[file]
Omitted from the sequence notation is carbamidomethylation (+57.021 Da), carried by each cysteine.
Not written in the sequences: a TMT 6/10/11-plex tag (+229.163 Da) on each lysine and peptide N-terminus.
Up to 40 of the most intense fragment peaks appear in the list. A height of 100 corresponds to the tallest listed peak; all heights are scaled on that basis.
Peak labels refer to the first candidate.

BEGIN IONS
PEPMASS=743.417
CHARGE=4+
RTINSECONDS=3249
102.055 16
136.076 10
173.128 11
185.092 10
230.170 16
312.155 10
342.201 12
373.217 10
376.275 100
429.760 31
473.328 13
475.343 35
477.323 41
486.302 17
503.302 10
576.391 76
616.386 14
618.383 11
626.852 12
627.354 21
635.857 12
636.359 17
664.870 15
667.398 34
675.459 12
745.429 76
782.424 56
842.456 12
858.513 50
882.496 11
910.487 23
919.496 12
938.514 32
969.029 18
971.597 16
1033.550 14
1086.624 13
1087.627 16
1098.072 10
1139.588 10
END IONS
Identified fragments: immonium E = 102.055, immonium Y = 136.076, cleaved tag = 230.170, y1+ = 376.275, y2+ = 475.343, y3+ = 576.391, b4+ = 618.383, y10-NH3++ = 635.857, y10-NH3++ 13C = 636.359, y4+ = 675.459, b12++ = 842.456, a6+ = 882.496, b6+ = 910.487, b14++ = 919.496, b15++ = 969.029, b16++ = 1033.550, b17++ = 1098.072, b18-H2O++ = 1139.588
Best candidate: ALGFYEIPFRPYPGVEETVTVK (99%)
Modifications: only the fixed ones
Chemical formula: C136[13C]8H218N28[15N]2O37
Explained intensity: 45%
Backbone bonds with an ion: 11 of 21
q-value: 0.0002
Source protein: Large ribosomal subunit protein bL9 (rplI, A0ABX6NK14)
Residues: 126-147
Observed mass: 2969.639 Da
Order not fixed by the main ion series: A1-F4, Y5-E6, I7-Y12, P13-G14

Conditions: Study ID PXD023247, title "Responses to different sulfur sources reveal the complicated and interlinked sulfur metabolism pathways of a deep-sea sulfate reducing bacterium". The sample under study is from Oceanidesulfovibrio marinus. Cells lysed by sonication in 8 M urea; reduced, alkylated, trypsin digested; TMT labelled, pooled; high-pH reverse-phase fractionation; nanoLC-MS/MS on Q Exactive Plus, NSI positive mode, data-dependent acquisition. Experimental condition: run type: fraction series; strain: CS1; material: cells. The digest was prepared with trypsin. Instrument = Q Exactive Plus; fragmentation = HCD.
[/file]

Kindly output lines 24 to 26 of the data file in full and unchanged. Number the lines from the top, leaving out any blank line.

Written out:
576.391 76
616.386 14
618.383 11